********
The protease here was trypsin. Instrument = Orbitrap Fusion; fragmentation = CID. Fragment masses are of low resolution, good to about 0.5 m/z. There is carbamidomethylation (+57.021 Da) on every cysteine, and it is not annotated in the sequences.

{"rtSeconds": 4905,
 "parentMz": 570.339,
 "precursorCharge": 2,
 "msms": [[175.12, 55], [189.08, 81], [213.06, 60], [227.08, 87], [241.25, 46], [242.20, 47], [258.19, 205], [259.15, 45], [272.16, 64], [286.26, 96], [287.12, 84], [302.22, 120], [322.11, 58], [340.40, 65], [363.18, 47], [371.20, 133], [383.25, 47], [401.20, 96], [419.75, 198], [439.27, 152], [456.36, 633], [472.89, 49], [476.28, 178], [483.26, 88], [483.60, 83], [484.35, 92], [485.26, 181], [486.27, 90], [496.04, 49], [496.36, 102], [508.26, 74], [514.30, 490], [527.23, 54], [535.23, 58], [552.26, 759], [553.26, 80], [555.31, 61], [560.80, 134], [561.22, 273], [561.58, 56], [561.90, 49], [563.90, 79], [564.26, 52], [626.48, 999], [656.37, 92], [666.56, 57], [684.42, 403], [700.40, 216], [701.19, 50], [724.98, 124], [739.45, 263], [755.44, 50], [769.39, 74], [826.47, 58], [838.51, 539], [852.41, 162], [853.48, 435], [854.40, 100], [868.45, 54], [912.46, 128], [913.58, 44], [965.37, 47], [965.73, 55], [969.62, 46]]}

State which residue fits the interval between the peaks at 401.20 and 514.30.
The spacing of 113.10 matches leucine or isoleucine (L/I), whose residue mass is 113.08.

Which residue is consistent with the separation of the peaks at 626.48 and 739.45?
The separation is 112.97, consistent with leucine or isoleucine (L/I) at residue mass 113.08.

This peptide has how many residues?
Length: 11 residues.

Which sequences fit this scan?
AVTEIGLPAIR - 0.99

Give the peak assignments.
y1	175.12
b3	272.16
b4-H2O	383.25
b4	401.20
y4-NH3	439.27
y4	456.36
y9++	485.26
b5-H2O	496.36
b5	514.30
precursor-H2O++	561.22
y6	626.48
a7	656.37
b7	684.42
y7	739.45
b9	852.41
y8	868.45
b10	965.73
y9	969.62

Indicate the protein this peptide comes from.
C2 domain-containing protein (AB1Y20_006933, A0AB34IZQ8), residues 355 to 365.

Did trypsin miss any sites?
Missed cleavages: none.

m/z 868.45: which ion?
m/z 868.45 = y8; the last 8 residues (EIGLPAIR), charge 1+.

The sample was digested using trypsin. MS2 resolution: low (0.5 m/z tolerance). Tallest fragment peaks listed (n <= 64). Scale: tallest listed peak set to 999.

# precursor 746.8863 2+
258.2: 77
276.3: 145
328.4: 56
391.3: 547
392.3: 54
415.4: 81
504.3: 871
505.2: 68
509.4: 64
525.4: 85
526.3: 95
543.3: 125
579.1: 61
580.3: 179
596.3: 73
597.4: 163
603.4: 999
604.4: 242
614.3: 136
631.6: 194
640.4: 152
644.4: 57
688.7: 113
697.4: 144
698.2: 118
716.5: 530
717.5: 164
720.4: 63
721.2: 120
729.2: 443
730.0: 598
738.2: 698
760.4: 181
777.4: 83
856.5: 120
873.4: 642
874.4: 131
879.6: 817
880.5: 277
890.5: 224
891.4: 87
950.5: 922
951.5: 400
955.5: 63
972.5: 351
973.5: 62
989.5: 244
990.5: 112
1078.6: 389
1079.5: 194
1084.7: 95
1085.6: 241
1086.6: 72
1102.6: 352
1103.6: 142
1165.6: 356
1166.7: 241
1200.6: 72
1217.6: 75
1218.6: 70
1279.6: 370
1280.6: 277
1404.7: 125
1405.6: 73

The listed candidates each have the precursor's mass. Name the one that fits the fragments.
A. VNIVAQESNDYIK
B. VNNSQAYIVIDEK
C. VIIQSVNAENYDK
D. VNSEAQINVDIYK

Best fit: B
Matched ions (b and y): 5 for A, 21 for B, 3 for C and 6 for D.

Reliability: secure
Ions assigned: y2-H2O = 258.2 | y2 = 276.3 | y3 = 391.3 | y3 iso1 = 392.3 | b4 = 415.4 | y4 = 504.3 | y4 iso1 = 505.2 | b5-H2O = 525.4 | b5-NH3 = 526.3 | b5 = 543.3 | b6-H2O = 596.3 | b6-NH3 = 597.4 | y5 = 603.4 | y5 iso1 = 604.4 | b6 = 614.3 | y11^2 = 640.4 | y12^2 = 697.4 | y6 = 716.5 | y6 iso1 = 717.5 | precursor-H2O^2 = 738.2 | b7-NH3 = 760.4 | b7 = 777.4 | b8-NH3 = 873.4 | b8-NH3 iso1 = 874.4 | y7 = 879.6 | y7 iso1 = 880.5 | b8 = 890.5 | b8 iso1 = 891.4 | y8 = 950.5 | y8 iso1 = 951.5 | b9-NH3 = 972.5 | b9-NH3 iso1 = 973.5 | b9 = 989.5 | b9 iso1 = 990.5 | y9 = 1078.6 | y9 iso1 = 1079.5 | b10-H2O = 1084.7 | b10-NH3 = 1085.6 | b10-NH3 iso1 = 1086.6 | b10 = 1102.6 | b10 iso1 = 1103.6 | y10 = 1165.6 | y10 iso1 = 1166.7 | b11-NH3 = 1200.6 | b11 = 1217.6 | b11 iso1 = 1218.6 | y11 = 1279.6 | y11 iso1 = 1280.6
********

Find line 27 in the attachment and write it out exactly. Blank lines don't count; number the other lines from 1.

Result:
b7	684.42